Grapevine October 14 2022: The call of Bahrain

Movers and shakers in Israeli society.

 PRESIDENT ISAAC Herzog and Sephardi Chief Rabbi Yitzhak Yosef share a humorous moment in the rabbi’s sukkah.  (photo credit: KOBI GIDEON/GPO)
PRESIDENT ISAAC Herzog and Sephardi Chief Rabbi Yitzhak Yosef share a humorous moment in the rabbi’s sukkah.
(photo credit: KOBI GIDEON/GPO)

Now that he’s been in Israel for just over a year, seen this and done that in so many places and made so many friends, Khaled Yusuf Al Jalahma, the ambassador of Bahrain, is eager to promote events in his own country that will be of interest to Israeli tourists and business people. Coming on November 9–11 is the Bahrain International Airshow (BIAS), a global aviation event that, since 2010, has taken place every two years at the Sakhir Air base in Bahrain.

Also in November will be the Middle East International Jewelry and Watch Exhibition, which will be held from November 22-26 at Exhibition World.

Jazz lovers after attending festivals in Jaffa and Eilat can continue on to Bahrain for the December 2 Jazz Festival, which will feature local and international jazz bands on multiple stages.

For people with a finger in the cyber security pie, there is the Arab International Cybersecurity Summit, which will offer yet another opportunity for Israelis and representatives of Arab states to engage in beneath the radar cooperation. As has already been seen with hindsight on various occasions, where there is mutual interest, especially in matters of security, animosities are put aside. It’s not a political thing.

It doesn’t always lead to normalization, but it does help to improve regional stability. The Summit, which is under the patronage of the Crown Prince, Deputy Supreme Commander and Prime Minister Salman Hamad Al Khalifa will be held at the Bahrain International Exhibition and Convention Center from December 6-8.

 SHKENAZI CHIEF Rabbi David Lau hosts President Isaac Herzog in the rabbi’s sukkah.  (credit: KOBI GIDEON/GPO) SHKENAZI CHIEF Rabbi David Lau hosts President Isaac Herzog in the rabbi’s sukkah. (credit: KOBI GIDEON/GPO)

Relocating the British Embassy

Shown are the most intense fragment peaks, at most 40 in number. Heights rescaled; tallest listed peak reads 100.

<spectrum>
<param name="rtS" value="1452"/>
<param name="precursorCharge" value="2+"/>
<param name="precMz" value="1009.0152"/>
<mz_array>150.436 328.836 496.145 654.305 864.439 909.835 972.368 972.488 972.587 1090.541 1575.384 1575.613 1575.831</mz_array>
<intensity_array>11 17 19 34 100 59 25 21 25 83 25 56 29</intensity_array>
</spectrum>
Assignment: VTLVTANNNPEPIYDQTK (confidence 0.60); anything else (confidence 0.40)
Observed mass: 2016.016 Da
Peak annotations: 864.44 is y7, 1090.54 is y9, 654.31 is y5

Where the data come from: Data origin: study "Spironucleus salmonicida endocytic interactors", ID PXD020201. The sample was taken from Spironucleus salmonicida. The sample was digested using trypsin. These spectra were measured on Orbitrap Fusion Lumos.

■ A GROUP of British Jews who support the idea of relocating the British Embassy to Jerusalem, have posted an open letter to the Board of Deputies of British Jews. Within days of the letter’s appearance on a website, some 400 British Jews, representing a variety of political opinions, levels of religious observance and streams of Judaism have signed it and more have indicated that they will do so.

Among the signatories are:

· Baroness Ruth Deech, DBE, KC(Hon), Crossbench Life Peer, former Chair of the Bar Standards Board

· Edwin Shuker, Vice President Board of Deputies

· Rabbi Yanky Abrams, Loughton Synagogue

· Rabbi Dr. Jonathan Romain MBE, Maidenhead Reform Synagogue

· Rabbi Dr. Andrea Zanardo, Brighton and  Hove Reform Synagogue

· Jonathan Turner, Chief Executive, UK Lawyers for Israel

· Alex Hearn, Director, Labour Against Antisemitism – LAAS

· Judy Weleminsky, Board Member, Movement for Reform Judaism

The letter reads:

“We are proud British Jews. While we differ in terms of political opinions and religious practice, we are united in the belief that Jerusalem (Yerushalaim) is the capital of the State of Israel, the Holy City of Judaism and the beating heart of the Jewish people. Her importance to Jews brings together religion, culture and peoplehood. In the words of the Psalmist: “If I forsake thee, Jerusalem, let my right arm forget its strength”. On a more prosaic note, it is the prerogative of Israel to determine her capital city – just like any other country in the world.

“We therefore note with satisfaction and applaud your call to the British Government to relocate the UK embassy from Tel Aviv to Jerusalem. We wholeheartedly support it and encourage you to be even more vocal in that respect.

“We note with dismay that certain groups that are active on the fringes of our community have now launched a politicized campaign criticizing your call. We wanted to reassure you that such views are the domain of a tiny minority. Their arguments don’t just run contrary to the views of the vast majority of Jews but they are full of internal contradictions and do not withstand close scrutiny.

“For instance, they say that such embassy relocation would jeopardize the prospect of a political resolution to the Israel-Palestine conflict. Why should that be so? The United Kingdom operates – for many years now – the British Consulate General in Jerusalem, which is its diplomatic mission to the Palestinian Authority. On the other hand, the UK Embassy to Israel is currently located in Tel Aviv. So, far from prejudicing a political resolution, relocating the Embassy to Jerusalem would, in fact, constitute a long-awaited and necessary correction of what is currently an unfair situation.

“As for the argument that moving the Embassy to Jerusalem regardless of which neighborhood [it] would be moved to would be to recognize Israel’s sovereignty over the entire city, why would that be so? The United States embassy to Israel is currently located in Jerusalem but this has no impact on views regarding sovereignty, territory and borders: the US Administration continues to promote a two state solution.